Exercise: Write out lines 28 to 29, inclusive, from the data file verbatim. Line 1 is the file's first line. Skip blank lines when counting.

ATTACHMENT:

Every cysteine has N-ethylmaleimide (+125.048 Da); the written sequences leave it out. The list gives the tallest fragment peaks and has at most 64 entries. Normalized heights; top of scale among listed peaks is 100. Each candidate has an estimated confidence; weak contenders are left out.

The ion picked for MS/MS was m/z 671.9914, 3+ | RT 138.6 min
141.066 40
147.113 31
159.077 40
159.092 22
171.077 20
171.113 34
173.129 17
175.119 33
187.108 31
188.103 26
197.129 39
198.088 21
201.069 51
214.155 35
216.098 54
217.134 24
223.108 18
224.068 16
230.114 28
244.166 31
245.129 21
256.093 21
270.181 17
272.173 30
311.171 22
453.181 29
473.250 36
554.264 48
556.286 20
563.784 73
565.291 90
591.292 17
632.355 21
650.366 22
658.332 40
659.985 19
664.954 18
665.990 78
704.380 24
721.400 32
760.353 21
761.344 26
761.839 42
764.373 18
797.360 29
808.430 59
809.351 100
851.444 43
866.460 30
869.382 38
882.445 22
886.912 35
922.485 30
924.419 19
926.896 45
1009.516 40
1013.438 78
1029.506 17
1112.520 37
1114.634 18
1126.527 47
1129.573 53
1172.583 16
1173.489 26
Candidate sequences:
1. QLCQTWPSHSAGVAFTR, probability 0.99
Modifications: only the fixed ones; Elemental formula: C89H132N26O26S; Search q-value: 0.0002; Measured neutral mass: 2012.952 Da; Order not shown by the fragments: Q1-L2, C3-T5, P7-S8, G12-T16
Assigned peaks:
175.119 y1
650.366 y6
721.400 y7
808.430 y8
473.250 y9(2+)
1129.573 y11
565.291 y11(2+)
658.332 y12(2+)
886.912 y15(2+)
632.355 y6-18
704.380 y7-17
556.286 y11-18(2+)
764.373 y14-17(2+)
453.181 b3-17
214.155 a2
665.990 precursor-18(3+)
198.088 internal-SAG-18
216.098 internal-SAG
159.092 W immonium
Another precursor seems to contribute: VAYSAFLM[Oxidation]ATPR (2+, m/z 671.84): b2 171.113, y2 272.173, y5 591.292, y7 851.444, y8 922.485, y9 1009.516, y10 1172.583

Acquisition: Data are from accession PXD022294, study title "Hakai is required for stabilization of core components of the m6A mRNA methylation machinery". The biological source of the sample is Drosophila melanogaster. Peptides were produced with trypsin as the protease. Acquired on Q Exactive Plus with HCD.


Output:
453.181 29
473.250 36